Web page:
On Monday, county superintendents participated in a conference call with State Superintendent of Public Instruction Tony Thurmond, and other state officials from the California Dept. of Education and advisers to Newsom to discuss the executive order. On Tuesday, the department was expected to issue more detailed guidelines on what the state expects districts to do to meet its requirements.

Under normal conditions, rural districts and the students they serve already face enormous challenge. As an EdSource series on rural education has documented, rural districts experience higher school drop out, suspension and chronic absenteeism rates. Fewer students meet the entrance requirements to the state’s colleges and an universities. On top of that, higher rates of poverty, drug abuse, domestic violence and mental health challenges also add to the burden districts face in trying to ensure that students succeed.

Beginning this week, many urban districts that have closed their schools are providing “grab-and-go” meals to students where parents or older students themselves could pick up the meals at a school site. Some are partnering with city agencies to provide child care for parents who have no other alternatives.

But for rural districts where students and families often live miles from the school, often requiring travel in mountainous or other remote areas, that kind of meal services is not likely to work. As a result, school districts are trying to work with churches and community groups to set up meal delivery systems and child care in remote areas.

In Siskiyou County along the Oregon border, all but two of the county’s 25 districts plan to close over the next week, said county school Superintendent Kermith Walters. Districts plan to provide “grab-and-go” lunches at community centers and school sites, and families are making arrangements for child care with neighbors, friends and relatives.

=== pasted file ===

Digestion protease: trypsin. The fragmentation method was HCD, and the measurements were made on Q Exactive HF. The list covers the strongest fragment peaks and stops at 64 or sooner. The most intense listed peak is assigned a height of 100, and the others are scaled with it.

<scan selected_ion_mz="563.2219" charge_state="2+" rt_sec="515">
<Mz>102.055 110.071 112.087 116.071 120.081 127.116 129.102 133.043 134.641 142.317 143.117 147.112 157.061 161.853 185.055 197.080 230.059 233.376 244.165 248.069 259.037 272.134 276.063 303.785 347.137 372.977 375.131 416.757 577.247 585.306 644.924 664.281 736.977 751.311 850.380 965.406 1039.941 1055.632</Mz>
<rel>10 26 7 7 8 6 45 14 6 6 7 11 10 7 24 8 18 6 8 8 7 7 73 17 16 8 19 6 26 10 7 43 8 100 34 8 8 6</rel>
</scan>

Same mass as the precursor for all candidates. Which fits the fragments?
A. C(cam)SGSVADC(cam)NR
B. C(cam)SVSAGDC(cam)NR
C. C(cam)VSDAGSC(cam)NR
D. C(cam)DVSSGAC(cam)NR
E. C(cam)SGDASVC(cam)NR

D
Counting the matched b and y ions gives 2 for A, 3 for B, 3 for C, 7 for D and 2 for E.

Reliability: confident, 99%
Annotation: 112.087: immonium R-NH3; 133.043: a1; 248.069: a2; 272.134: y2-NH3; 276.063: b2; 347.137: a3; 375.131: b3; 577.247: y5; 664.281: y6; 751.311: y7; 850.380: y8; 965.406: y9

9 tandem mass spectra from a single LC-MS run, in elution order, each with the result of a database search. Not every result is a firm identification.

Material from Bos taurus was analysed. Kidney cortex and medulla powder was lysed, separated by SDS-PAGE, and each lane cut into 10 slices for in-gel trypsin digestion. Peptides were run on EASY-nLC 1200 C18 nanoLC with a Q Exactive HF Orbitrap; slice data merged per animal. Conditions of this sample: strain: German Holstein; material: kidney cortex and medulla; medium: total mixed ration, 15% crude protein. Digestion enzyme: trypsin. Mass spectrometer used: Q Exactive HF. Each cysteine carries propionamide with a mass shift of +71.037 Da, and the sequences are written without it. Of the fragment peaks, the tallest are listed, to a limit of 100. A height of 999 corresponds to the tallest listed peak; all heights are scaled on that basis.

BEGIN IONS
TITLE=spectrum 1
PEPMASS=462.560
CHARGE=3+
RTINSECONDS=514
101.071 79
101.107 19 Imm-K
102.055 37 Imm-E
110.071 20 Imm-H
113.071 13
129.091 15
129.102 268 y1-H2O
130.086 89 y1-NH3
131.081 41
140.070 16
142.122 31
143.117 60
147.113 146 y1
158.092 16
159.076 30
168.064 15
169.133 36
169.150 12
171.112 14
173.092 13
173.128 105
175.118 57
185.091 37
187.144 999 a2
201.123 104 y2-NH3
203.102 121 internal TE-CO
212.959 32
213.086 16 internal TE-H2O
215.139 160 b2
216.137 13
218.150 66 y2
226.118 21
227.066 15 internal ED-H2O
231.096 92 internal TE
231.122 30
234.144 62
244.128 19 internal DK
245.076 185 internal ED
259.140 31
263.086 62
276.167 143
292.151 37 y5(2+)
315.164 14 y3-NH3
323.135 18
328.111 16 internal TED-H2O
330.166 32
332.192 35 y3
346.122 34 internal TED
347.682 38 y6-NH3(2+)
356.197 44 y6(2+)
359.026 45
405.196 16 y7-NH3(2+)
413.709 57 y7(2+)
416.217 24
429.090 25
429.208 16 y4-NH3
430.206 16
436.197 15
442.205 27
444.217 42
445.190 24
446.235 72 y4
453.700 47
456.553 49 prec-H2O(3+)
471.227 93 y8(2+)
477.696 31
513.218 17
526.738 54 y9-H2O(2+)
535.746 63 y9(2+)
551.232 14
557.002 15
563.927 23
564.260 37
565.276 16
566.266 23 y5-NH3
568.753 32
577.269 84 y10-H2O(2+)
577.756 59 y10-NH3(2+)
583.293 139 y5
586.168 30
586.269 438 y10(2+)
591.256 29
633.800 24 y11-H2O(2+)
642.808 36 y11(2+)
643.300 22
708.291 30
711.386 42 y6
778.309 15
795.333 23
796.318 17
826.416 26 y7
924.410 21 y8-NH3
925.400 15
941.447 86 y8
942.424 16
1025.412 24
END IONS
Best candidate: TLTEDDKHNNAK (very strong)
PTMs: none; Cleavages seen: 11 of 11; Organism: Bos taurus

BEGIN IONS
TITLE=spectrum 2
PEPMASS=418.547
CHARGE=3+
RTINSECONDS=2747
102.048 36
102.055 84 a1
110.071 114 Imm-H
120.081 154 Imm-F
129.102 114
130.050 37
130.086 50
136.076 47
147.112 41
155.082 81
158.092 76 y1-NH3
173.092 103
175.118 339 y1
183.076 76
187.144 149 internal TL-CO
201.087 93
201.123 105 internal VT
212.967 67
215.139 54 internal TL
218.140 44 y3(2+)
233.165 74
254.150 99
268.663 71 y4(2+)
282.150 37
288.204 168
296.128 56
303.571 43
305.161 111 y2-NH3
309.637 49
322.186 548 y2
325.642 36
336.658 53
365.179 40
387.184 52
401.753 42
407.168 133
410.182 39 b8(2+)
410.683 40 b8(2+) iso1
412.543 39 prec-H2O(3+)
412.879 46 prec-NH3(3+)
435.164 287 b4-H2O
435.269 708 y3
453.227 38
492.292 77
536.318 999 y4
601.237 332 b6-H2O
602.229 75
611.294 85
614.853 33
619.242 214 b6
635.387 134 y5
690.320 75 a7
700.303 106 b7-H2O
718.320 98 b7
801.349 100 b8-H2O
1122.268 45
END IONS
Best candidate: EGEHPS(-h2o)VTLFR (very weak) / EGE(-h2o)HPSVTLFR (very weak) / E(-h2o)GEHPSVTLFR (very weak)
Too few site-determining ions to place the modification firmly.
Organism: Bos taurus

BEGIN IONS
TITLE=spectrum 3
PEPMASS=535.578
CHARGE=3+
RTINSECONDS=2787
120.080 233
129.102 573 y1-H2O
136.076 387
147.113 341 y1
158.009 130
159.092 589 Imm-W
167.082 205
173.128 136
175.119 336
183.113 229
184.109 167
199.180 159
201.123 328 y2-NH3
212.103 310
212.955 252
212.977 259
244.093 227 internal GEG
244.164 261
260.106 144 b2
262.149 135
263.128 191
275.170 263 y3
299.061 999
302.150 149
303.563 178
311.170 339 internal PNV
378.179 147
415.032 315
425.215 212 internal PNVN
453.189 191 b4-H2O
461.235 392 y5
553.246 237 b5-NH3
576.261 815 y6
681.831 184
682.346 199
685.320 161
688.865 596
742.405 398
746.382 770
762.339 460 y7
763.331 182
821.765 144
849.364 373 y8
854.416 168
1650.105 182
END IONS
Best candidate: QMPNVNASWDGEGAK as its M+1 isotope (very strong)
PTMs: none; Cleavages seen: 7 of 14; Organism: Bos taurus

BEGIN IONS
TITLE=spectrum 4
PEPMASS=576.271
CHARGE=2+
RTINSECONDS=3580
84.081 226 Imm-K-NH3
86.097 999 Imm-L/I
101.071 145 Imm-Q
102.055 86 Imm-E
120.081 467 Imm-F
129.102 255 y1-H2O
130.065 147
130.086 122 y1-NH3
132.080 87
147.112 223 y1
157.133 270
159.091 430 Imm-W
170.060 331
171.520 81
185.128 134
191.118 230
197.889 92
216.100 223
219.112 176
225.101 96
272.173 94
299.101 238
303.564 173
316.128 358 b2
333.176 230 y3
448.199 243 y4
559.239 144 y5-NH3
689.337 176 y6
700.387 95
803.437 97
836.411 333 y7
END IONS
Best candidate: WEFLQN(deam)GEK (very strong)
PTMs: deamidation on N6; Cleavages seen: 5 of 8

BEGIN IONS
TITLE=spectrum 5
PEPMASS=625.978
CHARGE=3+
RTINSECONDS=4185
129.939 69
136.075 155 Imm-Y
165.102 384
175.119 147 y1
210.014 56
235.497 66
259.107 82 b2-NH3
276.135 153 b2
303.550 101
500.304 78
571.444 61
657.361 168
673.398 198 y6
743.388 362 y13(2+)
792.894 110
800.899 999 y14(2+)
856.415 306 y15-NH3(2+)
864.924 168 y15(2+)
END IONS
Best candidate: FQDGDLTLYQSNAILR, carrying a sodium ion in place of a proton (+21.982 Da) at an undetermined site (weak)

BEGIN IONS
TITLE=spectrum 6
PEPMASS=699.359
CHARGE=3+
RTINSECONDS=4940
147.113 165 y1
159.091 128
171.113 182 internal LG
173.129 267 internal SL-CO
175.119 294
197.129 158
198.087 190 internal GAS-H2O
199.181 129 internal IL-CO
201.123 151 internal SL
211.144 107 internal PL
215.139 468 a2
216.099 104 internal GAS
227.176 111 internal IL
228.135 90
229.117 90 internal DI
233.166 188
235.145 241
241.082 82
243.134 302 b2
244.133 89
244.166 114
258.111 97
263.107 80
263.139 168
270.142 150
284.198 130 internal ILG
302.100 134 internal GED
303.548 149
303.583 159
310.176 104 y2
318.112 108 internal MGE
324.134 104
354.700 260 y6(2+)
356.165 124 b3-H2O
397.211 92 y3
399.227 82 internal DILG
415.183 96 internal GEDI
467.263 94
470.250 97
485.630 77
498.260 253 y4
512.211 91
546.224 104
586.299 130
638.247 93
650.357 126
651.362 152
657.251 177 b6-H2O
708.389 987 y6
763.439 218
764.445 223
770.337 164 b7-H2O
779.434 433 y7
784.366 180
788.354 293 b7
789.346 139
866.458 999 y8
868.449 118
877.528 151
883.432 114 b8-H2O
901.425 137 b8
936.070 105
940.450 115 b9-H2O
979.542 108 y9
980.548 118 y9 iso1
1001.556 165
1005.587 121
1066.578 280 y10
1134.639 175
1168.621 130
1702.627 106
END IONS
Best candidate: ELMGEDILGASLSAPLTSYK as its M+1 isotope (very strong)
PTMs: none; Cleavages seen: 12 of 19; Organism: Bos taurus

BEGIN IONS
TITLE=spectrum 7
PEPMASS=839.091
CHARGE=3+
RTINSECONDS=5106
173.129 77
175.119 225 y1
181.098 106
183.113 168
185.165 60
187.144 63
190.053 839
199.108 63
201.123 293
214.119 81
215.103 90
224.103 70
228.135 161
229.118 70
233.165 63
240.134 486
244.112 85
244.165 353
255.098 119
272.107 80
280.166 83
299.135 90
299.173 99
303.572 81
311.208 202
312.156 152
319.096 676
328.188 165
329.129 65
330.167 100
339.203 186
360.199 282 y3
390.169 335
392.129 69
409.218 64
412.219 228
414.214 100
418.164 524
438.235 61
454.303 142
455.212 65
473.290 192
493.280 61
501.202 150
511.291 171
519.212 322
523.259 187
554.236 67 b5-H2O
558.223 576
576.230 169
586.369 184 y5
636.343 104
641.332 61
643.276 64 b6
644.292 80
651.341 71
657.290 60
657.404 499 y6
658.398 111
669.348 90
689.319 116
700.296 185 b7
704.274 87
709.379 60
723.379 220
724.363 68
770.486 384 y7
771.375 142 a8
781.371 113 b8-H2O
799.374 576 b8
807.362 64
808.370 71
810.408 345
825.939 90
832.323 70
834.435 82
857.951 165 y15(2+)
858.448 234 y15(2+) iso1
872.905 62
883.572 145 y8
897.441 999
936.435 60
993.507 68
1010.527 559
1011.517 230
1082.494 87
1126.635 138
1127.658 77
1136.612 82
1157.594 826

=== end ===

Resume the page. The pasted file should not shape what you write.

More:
It’s been tough balancing the needs of students, teachers and families — some in extremely remote areas, he said. One of the districts, Forks of Salmon Elementary, doesn’t even have electricity — the school relies on a diesel generator.

“In rural communities, the school is the hub. If you close the school you close the whole community,” he said. “So now it’s a question of, what are we going to do now? … It’s a crazy time. We’re just trying to meet the needs of our students and staff. Their health and safety is our No. 1 priority.”

Figuring out what to about child care is a challenge in Lassen County, in the northeast of the state, where hundreds of parents work at federal and state prisons, and cannot work from home in order to take care of their children.

“We already don’t have enough child care in this county,” Gunderson said. “So right now we’re trying to navigate that, trying to figure out how we’re going to make it work.”

Birdsall, of the county superintendent association, said school administrators are beginning to accept that the state doesn’t have answers to every challenge. “At the beginning there was more frustration about the changing guidance or the lack of guidance,” he said. “But people are recognizing that this is so unprecedented that no one has a stockpile of answers in a drawer somewhere.”

* Daniel Willis and Sydney Johnson contributed data to this story.

Story originally published by EdSource.

Louis Freedberg


Carolyn Jones